“The fact that the drug industry can get the FDA to rewrite the rules so that CEOs can escape accountability for putting dangerous and deadly drugs on the market is the scariest example yet of how much control these big corporations have over our political process,” Mr Suggs told the Washington Post.

According to Attorney Mark Labaton, a partner at the firm Kreindler & Kreindler, LLP, with offices in New York and LA, “the Administration’s recent efforts to misuse federal rulemaking in the pharmaceutical and other areas to eviserate consumer rights is a big step backward.”

“The new FDA rules to limit consumers’ rights,” he says, “are part and parcel of a larger effort to deny persons injured by unsafe products – be they drugs, cigarettes or automobiles – any form of redress.”

“Clearly,” Mr Labaton notes, “this Administration and its supporters want to slam the courthouse doors on working men and women injured by unsafe products.

He says its ironic that “an Administrative that calls itself “compassionate” and “conservative” consistently turns its back on “limited government” and “states rights” when it comes to protecting the rights of seriously injured consumers.”

Upon learning of the FDA’s power grab, the National Conference of State Legislatures, a bipartisan group that represents state lawmakers, accused the FDA of trying to seize authority that it did not have. The organization bases its opposition, in part on the following:

“FDA has usurped the authority of Congress, state legislatures and state courts. There is no statutory authority in the FDCA for FDA to preempt state product liability laws as they relate to prescription drugs.

“Instead of seeking valid congressional authority, unelected agency officials are seeking to preempt state product liability laws by writing this preemption into a final rule, thereby undermining state policy and judicial decision made in this area.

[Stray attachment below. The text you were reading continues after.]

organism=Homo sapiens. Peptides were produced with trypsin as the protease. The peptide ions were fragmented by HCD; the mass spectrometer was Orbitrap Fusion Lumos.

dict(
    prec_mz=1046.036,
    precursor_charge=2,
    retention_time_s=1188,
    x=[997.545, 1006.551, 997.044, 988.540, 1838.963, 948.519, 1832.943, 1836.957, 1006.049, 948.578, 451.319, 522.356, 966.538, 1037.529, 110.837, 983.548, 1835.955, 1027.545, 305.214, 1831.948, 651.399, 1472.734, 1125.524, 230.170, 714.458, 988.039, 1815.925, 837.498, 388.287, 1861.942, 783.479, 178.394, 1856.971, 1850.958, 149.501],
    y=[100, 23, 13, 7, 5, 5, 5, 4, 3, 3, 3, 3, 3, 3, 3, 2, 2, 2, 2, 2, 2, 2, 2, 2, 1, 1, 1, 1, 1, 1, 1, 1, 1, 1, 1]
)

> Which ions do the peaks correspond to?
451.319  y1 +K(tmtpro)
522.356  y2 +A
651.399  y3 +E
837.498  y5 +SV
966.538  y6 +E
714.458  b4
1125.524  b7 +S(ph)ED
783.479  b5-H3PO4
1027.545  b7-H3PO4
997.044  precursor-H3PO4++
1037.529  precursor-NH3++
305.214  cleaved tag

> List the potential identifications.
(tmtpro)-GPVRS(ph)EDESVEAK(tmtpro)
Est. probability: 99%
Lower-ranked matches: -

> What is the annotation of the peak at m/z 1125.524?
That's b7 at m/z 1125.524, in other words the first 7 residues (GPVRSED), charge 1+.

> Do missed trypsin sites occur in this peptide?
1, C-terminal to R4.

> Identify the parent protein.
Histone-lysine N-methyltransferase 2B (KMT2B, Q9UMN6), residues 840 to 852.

“State tort laws and civil justice systems serve as an important check on federal standards. Our civil justice system establishes a duty of care that protects citizens when the federal government is too slow to act or when federal standards are insufficient. States have the ability to achieve greater protections for their citizens through successful product liability lawsuits.”

In an earlier gift delivered to Big Pharma in December 2005, Republican leaders, and specifically Senator Bill Frist (R-TN), attached protective provisions to a Department of Defense appropriations report that gave the industry “unprecedented immunity,” according to Democratic lawmakers who described the underhanded move as follows:

“Republican leaders added provisions to the conference report after cutting a back-room deal in the middle of the night. The conference report grants sweeping immunity to drug companies for injuries caused by vaccines and drugs and for the administration of those vaccines and drugs, even if they are made with flagrant disregard for basic safety precautions.

“Moreover, the compensation program is a sham, leaving people who become injured from a drug or vaccine without recourse.”

Since 2002, Senator Frist had tried numerous times to insert this rider in Homeland Security Bills after thousands of lawsuits were filed by parents who believe the mercury-based preservative thimerosal, contained in childhood vaccines until recently, caused autism and other neurological disorders in their kids.

The rider could save Big Pharma hundreds of millions, if not billions of dollars.

The latest revelation on this little stunt came on May 8, 2006 when the Tennessean reported that vaccine industry officials helped shape legislation behind the scenes that Frist secretly amended into a bill, according to e-mails obtained by Pubic Citizen, a public advocacy group.

The industry group, called the Biotechnology Industry Organization, wanted the vaccine liability language in the bill, the e-mails proves.

“At Senator Frist’s staff’s request, this morning, BIO (Tom and I) participated in a meeting with three other industry representatives (Sanofi and an outside counsel who works for both Pfizer and Roche, I believe), administration staff (HHS, DoJ and WH Leg Affairs), and Liz Hall to further discuss liability,” BIO official Dave Boyer wrote in a November e-mail obtained by Public Citizen.

Other E-mails and documents show that BIO met privately with Frist’s staff and the White House to figure out ways to give drug makers protection from people injured by vaccines.

“The lack of any restriction on jury trial is problematic,” the BIO analysis said. “Where injured parties have no other avenue for relief, juries are likely to find ways to award damages.”